This budding success story depends on something crucial: I got in early in the project, and was able to guide its course to the right solutions.

My clients didn’t make a lot of decisions before meeting me. They did choose a large shared host that is one of my least favorites, and so the site is pretty slow. However, they didn’t:

  1. Buy a proprietary “online store” solution through their host
  2. Go with a good but too-limited hosted website builder (they need to list hundreds of products with complex attributes)
  3. Choose a badly built, overstuffed “do everything yourself with a page-builder” theme
  4. Layer numerous plugins in search of solutions that a developer can implement simply and robustly

My clients had been strongly considering many of these possibilities! However, I was able to build trust with them and get in early in the project. This let me steer them toward clean solutions and away from time-wasters.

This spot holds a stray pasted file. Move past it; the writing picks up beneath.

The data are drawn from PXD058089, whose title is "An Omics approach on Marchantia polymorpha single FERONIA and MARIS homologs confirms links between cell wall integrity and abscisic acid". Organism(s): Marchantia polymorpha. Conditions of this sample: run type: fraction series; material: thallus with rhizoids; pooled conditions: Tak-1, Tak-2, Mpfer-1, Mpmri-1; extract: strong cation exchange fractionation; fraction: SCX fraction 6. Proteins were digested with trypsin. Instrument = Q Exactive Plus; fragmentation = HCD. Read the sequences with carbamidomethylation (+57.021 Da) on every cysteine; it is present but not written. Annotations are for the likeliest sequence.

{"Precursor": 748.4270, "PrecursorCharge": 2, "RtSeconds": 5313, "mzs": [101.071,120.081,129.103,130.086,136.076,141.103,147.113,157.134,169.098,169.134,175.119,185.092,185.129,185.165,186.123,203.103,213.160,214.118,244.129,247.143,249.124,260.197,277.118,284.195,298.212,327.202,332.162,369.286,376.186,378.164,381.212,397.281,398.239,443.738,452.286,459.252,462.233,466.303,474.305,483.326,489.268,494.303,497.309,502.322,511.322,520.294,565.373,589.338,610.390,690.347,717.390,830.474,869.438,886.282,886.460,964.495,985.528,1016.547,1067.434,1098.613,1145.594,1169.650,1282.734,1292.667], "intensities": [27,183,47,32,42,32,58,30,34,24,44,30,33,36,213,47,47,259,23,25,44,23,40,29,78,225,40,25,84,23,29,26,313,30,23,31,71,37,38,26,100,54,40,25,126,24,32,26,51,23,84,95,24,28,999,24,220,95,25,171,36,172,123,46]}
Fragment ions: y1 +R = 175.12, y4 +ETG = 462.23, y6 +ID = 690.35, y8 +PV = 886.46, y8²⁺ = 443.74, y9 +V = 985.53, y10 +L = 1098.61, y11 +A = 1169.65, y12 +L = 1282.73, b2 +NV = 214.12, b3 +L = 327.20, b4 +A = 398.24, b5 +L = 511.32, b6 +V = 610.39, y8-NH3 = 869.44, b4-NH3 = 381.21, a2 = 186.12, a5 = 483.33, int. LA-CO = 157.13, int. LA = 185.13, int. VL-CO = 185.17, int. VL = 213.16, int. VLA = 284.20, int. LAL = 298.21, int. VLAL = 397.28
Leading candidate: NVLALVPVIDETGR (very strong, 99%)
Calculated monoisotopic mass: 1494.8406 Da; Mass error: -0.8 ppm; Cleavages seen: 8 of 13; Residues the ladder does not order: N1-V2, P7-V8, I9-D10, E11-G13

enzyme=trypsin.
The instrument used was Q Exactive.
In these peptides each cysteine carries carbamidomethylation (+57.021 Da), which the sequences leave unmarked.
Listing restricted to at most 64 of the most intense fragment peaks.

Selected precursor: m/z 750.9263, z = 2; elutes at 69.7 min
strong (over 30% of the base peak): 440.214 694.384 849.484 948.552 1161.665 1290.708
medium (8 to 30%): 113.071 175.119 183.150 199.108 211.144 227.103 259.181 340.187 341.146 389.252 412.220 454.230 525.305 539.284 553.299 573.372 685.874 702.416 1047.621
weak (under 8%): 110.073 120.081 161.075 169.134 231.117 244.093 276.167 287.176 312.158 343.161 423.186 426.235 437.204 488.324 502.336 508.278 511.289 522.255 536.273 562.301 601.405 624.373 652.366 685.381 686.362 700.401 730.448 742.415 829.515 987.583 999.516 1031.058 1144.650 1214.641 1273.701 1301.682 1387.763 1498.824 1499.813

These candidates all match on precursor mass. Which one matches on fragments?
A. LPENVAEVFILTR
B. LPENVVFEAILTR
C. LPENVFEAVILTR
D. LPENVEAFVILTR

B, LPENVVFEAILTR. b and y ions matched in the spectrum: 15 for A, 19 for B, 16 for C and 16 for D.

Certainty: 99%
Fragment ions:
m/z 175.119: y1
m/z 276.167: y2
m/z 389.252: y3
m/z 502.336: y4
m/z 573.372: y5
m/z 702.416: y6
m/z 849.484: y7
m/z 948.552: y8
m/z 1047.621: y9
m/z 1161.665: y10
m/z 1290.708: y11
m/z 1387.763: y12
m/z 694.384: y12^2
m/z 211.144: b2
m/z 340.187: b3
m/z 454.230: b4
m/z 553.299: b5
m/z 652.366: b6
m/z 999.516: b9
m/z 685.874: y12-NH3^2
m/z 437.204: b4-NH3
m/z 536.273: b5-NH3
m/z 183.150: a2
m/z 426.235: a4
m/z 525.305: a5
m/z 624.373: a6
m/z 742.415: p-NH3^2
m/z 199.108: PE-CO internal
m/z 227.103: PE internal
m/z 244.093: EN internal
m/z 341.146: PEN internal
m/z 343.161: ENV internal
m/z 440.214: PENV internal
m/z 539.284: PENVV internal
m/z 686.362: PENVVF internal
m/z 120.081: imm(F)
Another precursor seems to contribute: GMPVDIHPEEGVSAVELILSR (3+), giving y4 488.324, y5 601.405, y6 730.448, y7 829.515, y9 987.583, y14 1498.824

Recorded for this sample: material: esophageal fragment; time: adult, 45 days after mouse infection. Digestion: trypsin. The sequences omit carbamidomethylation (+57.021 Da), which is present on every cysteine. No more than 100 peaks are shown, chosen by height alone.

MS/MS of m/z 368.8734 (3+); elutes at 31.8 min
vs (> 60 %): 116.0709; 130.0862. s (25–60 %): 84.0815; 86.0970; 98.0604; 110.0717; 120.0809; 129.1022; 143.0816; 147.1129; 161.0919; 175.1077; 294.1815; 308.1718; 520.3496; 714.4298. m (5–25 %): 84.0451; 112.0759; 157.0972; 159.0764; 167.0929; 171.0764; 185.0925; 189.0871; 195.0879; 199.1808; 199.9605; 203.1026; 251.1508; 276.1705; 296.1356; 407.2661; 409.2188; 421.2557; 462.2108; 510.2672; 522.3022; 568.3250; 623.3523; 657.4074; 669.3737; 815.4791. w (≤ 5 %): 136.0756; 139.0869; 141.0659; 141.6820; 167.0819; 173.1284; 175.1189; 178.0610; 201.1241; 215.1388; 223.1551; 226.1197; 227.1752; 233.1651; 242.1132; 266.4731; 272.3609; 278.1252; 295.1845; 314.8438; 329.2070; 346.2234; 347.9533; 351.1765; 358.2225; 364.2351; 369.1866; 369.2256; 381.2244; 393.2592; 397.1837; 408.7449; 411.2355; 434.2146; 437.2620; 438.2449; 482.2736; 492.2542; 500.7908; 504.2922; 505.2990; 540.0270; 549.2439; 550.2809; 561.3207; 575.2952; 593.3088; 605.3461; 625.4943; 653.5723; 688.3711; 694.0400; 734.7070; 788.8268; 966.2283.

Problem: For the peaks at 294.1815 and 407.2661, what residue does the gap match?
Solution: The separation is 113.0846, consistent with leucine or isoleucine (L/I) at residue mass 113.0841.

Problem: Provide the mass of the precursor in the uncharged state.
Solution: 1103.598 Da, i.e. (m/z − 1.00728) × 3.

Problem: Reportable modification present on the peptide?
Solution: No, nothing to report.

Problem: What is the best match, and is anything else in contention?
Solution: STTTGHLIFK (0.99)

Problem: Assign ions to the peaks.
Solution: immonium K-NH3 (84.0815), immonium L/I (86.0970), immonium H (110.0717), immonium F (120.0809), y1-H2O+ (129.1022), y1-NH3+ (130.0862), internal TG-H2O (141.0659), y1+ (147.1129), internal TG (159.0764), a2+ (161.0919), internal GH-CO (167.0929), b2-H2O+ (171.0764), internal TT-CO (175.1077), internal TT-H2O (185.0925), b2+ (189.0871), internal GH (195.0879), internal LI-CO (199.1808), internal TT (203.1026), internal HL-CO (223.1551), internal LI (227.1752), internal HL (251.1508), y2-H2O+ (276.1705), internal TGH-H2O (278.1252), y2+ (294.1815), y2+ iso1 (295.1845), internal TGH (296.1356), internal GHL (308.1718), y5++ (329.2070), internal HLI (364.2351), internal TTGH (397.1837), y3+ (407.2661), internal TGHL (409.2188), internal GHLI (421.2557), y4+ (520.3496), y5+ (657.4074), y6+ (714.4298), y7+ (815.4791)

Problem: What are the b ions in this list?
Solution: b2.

It’s hard to overstate the contrast with projects that do suffer from bad prior decisions: rickety or misconfigured themes, heavily layered and fragile plugin solutions, and so on. In these environments, I’ll often spend three hours trying to solve one problem, and support costs quickly approximate what the client would have paid to have the site built correctly—an extreme case of technical debt.

Hourly Billing: Giving Away the Meal, Charging a $90 Tip

Around eighty percent of the value I provide across the entire project comes in the first 45 minutes of conversation with a prospective client.

Because it’s so important to steer a project early to the right solutions, I generally find that around eighty percent of the value I provide across the entire project comes in the first 45 minutes of conversation with a prospective client.

During this time—the time during which I’m trying to build trust and formalize the partnership itself—I:

  1. Teach clients the words they can use to understand their own needs, like “e-commerce” for “I want to move off Etsy” or “content management system” for “I want to be able to change things myself.”
  2. Steer clients away from good-looking but bad solutions, from large shared hosts’ proprietary site builders and e-commerce solutions to overstuffed and fragile “everything” themes.